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Balsam Twig Aphid

New injury caused to the newly emerging foliage of a fir. (Photo: R. Childs)
Newly deposited eggs of the Balsam Twig Aphid on the host plant. (Photo: R. Childs)
The long term results of Balsam Twig Aphid feeding on a fir. Note the damaged needles on the left and healthy unaffected nedles on the right. (Photo: R. Childs)
A Stem Mother of the Balsam Twig aphid sitting atop a soon-to-open bud of a fir tree. (Photo: R. Childs)
Newly injured foliage on a fir. Note the twisted needles and honeydew. (Photo: R. Childs)
A close up of the sticky globs of honeydew that aer produced by the Balsam Woolly Aderlgid on the host plant foliage. (Photo: R. Childs)
Healthy, new, unaffected foliage of a fir tree in early spring. (Photo: R. Childs)
A nymph of the Balsam Twig Adelgid. (Photo: R. Childs)

Pest: Balsam Twig Aphid (Mindarus abietinus Koch)
Order: Homoptera
Family: Aphididae

Host Plants:

Most firs (Abies), especially balsam and Fraser firs, in the Northeast. It is a pest in both the Christmas tree plantation and the landscape.


Balsam fir (Abies balsamea L.) is the most commonly grown Christmas tree in New England and serves as the primary host to the balsam twig aphid (BTA). In the spring, the piercing-sucking feeding activity of this pest causes the newly emerging needles to become twisted and the copious amount of honeydew produced causes the new shoots to stick together. Injury from this pest will persist on the tree for two to three years and heavy attack during harvest years will render Christmas trees unfit for sale, despite the injury being only aesthetic.

Life Cycle:

Over-wintering eggs of the BTA are found in bark crevices. The eggs will hatch prior to budbreak and then quickly pass through all life stages to be adult, wingless females known as stem mothers. These will begin to produce live young just at budbreak and heavy feeding will begin. It is this stage that causes the most injury to the host plant. These immatures then mature into winged adults and may disperse to other plants. Eggs will be laid in bark crevices and fine white waxy strands may be observed to be associated with these eggs. All feeding usually ceases by early to mid-June in southern New England.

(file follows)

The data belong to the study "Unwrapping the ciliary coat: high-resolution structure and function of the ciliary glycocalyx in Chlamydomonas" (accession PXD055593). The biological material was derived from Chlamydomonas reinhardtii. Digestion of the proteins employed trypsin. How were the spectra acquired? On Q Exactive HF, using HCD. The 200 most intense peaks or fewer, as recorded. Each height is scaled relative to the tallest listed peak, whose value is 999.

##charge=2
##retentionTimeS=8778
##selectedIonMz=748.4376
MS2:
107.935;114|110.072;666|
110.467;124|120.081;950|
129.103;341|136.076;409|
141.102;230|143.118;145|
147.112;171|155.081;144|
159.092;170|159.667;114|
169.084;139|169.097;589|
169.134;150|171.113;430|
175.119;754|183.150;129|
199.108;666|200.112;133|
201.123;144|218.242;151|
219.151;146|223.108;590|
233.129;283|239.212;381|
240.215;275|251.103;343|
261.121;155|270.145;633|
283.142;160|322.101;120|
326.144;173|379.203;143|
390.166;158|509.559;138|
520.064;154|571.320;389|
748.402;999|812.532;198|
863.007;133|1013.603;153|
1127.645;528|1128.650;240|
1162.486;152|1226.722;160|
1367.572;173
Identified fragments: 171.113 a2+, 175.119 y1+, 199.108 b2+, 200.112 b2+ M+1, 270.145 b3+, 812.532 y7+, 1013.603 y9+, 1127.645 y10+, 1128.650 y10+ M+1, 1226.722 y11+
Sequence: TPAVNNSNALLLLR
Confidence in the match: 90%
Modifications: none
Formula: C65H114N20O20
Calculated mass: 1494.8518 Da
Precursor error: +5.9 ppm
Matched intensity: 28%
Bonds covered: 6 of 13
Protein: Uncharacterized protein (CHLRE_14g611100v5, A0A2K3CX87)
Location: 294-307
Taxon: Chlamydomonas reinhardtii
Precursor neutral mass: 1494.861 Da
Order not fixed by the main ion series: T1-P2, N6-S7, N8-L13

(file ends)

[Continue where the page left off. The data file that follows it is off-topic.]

Management Strategies:

Once population sizes of economic importance have been established, it is then necessary to apply effective management measures. In recent years, the use of various insecticidal compounds have displayed a wide range of management results; some of which are unacceptable to the grower. Contact pesticides, such as horticultural oils and insecticidal soaps usually do not result in acceptable management levels given the inability of the compounds to come into contact with the insect. Therefore, chemical pesticides are often required. The use of systemic pesticides may be too cost prohibitive in the Christmas tree plantation.

Written by: Robert Childs
Revised: 10/2011